Funny how in his profile pic he’s wearing ceremonial Muay Thai gear (Thai kickboxing).

    Thinking may cause headaches & cut into your drinking time- beware !

  4. Ben Courtice says:

    The issues here which are pertinent are:

    1. Does an employer have a right to punish you for what you do on the interwebs outside of work, provided it’s not criminal or implicating your work? If the guy posted the offensive material while at work, on a work computer, it would be a different matter. If he posts all that crap and also lists who his employer is on his profile, then they would also have understandable cause for taking action. But as much as I hate this sort of racist chest-beating I do wonder about precedent and who else could get done for less anti-social perhaps more political comment. Mind you he is jokingly, at the very least least, referring to killing people based on their ethnicity which is pretty well off the scale so I think I get what would have gone through the employer’s mind. Who would want to have that kind of yobbo working for them?

    2. You are right, FB profiles are a form of publication like a blog, especially if you are stupid enough to have the privacy settings so that anyone can read them at will. I liked a comment I read somewhere, along the lines of “I’d sack anyone stupid enough to leave their FB page public!” This guy obviously should have thought about that. But a lot of people don’t, it’s a common sort of foot-in-mouth accident that the internet has provided so many means for us to achieve (OMG, did I really hit “reply to ALL?” etc etc). If he sued for unfair dismissal the casual-comment-in-the-pub analogy would perhaps be a viable line of defence, regardless of his intention. Back to my comment about precedent…

  5. Ben Courtice says:

    OK i just re-read the original article in full at ninemsn, apparently he did mention his workplace in his rather public outpourings of filth. No backing out of that one then.

  6. @ndy says:

    @Sharky: It’s not that unusual for White racists to practice The Noble (Asian) Art of Self Defence.

    @Ben Courtice: If Dowling believes he’s been unfairly discriminated against, I guess it’s possible for him to take legal action against Thiess. And I dunno if he posted racist shite while @ work or @ home; it’s interesting to note that two others have left the co. along with Dowling…

  7. Lumpen says:

    Jason Dowling allegedly named, harassed or referred specifically to his workmates in a severely derogatory way, which is generally seen as sufficient grounds for being sacked.

    Suck shit, I say. Fingers crossed this is the start of a slow, downward spiral that ends up on Australian Story as a cautionary tale.

  8. Robert Streeting says:

    The silly bugger slagged his work and work mates, that’s why he got the flick. I am also wondering why other people’s names have been published without [their] permission. After all it was a private conversation and only a “friend” could of seen it and reported it. I am thinking that future lawsuits may evolve from [their] names being published (it may shut a few sites down). After all whatever happened to opinions and freedom of speech. It may not be right but people still have it.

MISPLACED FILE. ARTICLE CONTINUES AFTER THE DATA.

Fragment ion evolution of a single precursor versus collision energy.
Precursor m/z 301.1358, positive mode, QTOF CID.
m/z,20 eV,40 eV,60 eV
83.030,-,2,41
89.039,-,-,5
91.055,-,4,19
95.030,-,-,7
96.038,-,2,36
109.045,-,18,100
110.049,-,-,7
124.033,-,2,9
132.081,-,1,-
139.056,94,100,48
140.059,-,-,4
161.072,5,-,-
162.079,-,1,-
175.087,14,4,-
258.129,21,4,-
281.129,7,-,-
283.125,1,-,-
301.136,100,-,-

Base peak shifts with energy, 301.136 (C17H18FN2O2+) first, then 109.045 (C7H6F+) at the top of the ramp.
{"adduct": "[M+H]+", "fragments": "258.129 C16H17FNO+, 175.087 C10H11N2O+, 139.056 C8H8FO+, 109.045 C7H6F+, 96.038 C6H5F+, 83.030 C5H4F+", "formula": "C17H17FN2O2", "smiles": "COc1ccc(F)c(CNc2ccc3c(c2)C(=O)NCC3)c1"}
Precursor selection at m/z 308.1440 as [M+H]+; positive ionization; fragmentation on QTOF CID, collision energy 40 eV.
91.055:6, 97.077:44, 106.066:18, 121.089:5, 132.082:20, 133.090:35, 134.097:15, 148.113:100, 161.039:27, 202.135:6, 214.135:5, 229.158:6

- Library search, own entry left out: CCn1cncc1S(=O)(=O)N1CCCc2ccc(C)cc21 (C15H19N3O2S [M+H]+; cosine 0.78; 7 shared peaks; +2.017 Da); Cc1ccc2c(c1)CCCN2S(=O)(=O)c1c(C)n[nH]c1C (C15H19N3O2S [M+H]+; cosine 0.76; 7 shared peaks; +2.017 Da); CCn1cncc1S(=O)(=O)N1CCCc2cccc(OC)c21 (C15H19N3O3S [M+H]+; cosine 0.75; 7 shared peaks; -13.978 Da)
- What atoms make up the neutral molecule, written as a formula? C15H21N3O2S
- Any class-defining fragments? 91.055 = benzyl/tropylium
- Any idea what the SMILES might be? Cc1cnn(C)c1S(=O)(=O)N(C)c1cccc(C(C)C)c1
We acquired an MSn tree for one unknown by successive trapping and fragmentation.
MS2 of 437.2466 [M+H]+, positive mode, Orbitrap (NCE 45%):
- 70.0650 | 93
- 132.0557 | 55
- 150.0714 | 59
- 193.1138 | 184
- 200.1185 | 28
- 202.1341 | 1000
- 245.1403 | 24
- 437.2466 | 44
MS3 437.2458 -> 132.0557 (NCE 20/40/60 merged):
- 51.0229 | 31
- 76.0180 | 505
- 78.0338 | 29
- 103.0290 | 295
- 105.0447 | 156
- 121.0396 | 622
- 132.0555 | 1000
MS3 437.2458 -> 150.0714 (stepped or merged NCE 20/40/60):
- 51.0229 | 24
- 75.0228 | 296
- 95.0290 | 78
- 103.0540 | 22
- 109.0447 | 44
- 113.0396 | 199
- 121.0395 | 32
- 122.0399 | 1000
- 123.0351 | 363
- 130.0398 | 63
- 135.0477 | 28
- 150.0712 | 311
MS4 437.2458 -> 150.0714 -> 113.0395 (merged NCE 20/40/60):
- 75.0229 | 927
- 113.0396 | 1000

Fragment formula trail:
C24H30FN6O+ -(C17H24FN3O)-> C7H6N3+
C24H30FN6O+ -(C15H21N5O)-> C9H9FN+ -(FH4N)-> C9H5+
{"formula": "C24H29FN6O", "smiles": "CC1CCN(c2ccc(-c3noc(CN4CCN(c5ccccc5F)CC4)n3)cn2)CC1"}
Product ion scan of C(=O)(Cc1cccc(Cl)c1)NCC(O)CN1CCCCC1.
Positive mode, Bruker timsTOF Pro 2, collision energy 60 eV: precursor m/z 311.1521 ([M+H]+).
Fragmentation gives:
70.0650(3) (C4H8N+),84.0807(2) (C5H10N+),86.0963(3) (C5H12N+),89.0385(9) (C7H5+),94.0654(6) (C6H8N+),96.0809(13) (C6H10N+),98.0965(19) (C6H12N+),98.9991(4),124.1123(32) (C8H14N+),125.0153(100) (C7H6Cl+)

9. @ndy says:

    What is this I don’t even.

  10. Lumpen says:

    I am also wondering why other people’s names have been published without [their] permission. After all it was a private conversation and only a “friend” could of seen it and reported it.

    Huh? A Facebook page, given the correct settings, is a publicly accessible webpage – no ‘friend’ status necessary. Many people use a Facebook page to publicise their views and do this deliberately. Presumably Jason Dowling was using his page to make his views known to the world at large and this is why he left all of his settings on public. I suspect it was only after, when he realised that there were consequences, that he tried to argue that it was ‘private’. This seems to be a theme amongst racists. And I don’t think you need permission to publish a name.

  11. Robert Streeting says:

    Yes but how often does facebook notify you that they have changed [their] Security settings? Never it[‘]s generally only through friends that let u know. Also it had to be a friend to have dobbed him in. Posted link[?]

  12. Lumpen says:

    Robert, you have access to your own privacy settings. These settings give you a choice about if your name comes up in a search, how much of your information is displayed and what posts appear where. This puts paid to the idea that one of Dowling’s friends had to have dobbed him in or something. Anyone can do a keyword search on Facebook to see who is using words like “nigger”.

    Even if you have maximum privacy settings, this is not the same as being private. It’s like having an invitation-only newsletter. If you have 250 subscribers, you can’t claim it’s a private conversation when someone else sees it.

    Why can’t people tell the difference between exclusive and private?